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Jethro Tull - Benefit CD (album) cover

BENEFIT

Jethro Tull

 

Prog Folk

3.91 | 1083 ratings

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mr.cub
3 stars Firstly, let me mention that my track listing is slight different than that listed above. I believe the above list is from the original US vinyl, because the Remastered CD follows the original UK release. Anyway, the quality of music found on Benefit is extremely good at times, 'With You There to Help Me' and 'To Cry You a Song' being the obvious centerpieces of the album.

Overall, a lot darker and cynical than Stand Up- Ian even expresses this feeling in the liner notes of the remastered CD. To me this seems like something that would come before Stand Up, in reality it comes after. It is certainly a backwards step when one thinks of the diversity of their previous effort, but if anything it is a small step. Insert keyboardist John Evans who would provide Tull with great ideas for the entirety of the 1970's, and subtract the heavy doses of Ian's flute. Let me begin by discussing the highlights of this album, an excellent album to add to your Tull collection as it contains some hidden gems.

Firstly, 'With You There to Help'. Starting the album of with a flair for the dramatic- backwards flute and acoustic guitar building the piece (something we will see done with similar effect on 'Cross Eyed Mary') before the verse and chorus quite well. This is one of Tull's best pieces and a highly sophisticated piece that is an extension of Stand Up. Quite enjoyable.

'Nothing to Say' had a beautiful feel to it, Barre's guitar taking the listener to medieval pastures- his riffs working well with the peaceful acoustic nature of the piece. Throughout it seems as if there is something building beneath the surface of this piece, then Barre's haunting solo closes the piece; it sends chills down my spine.

'Alive and Well and Living in' is one of my favorites, Evans piano leads us to an incredible Barre riff, with Bunker giving an incredible foundation. After the second chorus, it descends into a piano and acoustic guitar solo section before Ian's flute takes the listener to the end. 'Son' builds upon the harsh tone of the album, an odd transition in the middle of piece provides an eccentric transition before returning to the main riff. A very harsh, and aggressive song.

'For Michael Collins, Jeffrey and Me' continues the trend of acoustic melodies balanced with heavier sections. It is at this point in time it is important to note the absence of Ian's flute throughout. Then we have the sludge masterpiece: 'To Cry You a Song'. Great riff, pounding drums, echoing and haunting lyrics ("Flying so high/trying to remember/how many cigarettes did I bring along? /when I get down/ I jump in a taxi/ riding through London to cry you a song").This is the song that captures the essence of this album's cynical and dark atmosphere. It is a guitar fan's dream, Martin's layered guitars are remarkable and his solos are tasteful, heavy and ubiquitous in this piece. ("I came down from the skies to cry you a song")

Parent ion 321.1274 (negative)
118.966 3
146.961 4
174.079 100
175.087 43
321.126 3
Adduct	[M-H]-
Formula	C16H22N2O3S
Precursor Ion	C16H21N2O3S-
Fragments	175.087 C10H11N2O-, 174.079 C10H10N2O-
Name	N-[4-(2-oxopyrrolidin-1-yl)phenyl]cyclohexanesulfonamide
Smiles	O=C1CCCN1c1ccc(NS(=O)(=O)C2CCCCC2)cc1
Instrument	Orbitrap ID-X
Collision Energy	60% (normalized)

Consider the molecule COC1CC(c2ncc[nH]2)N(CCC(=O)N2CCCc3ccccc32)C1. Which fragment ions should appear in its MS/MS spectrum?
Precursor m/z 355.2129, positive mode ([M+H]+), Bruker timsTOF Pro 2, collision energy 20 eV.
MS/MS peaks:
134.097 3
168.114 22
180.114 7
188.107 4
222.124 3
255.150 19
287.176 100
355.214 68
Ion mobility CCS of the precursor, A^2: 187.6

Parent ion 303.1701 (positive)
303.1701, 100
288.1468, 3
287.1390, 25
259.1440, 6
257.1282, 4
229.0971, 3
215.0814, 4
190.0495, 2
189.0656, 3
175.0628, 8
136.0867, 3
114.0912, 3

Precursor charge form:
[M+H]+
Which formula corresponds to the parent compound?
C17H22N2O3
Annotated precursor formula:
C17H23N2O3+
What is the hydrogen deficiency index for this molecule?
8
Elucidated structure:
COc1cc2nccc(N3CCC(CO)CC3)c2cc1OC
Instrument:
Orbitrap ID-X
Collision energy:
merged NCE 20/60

Ian's flute returns in 'A Time for Everything' , a piece that features some experimental noodling with ringing sound effects, aside from them the piece is good and a nice reflection of the type of music found on Aqualung. 'Inside' is very much like their work from Stand Up, not as heavy on Martin's guitar- he seems to approach the song much like he did 'Living in the Past' or 'Bouree' and Cornick's bass stands out and is in fine form. This song is a nice counterpoint to the rest of the album.

'Play in Time' features an energetic, belligerent and unforgiving riff, Ian playing this on flute and Martin following in line; more keyboard experimentation from John Evans and Ian's vocals are in excellent form. This is not the same band that release 'Look into the Sun' or 'Reason for Waiting'; a hardened and much more relentless sound, which is characteristic of the full album. And then the album closes with 'Sossity; You're a Woman'. John Evans' organ and Ian's acoustic guitar begin the piece with Ian coming in on vocals shortly thereafter; a very dark and somber acoustic number, the flute is reflective and much akin to the flute in other Prog bands, atmospheric and pastoral without the same youthful exuberance as 'Bouree'.

The bonus tracks are equally worthy, if you enjoy the album you are bound to like these as well. Personally this is the most consequential of Tull's classic period when looking at their sound, but it is highly entertaining and beats virtually all hard rock out there. Excellent sound quality and a great rock record. Enjoy!

mr.cub | 3/5 |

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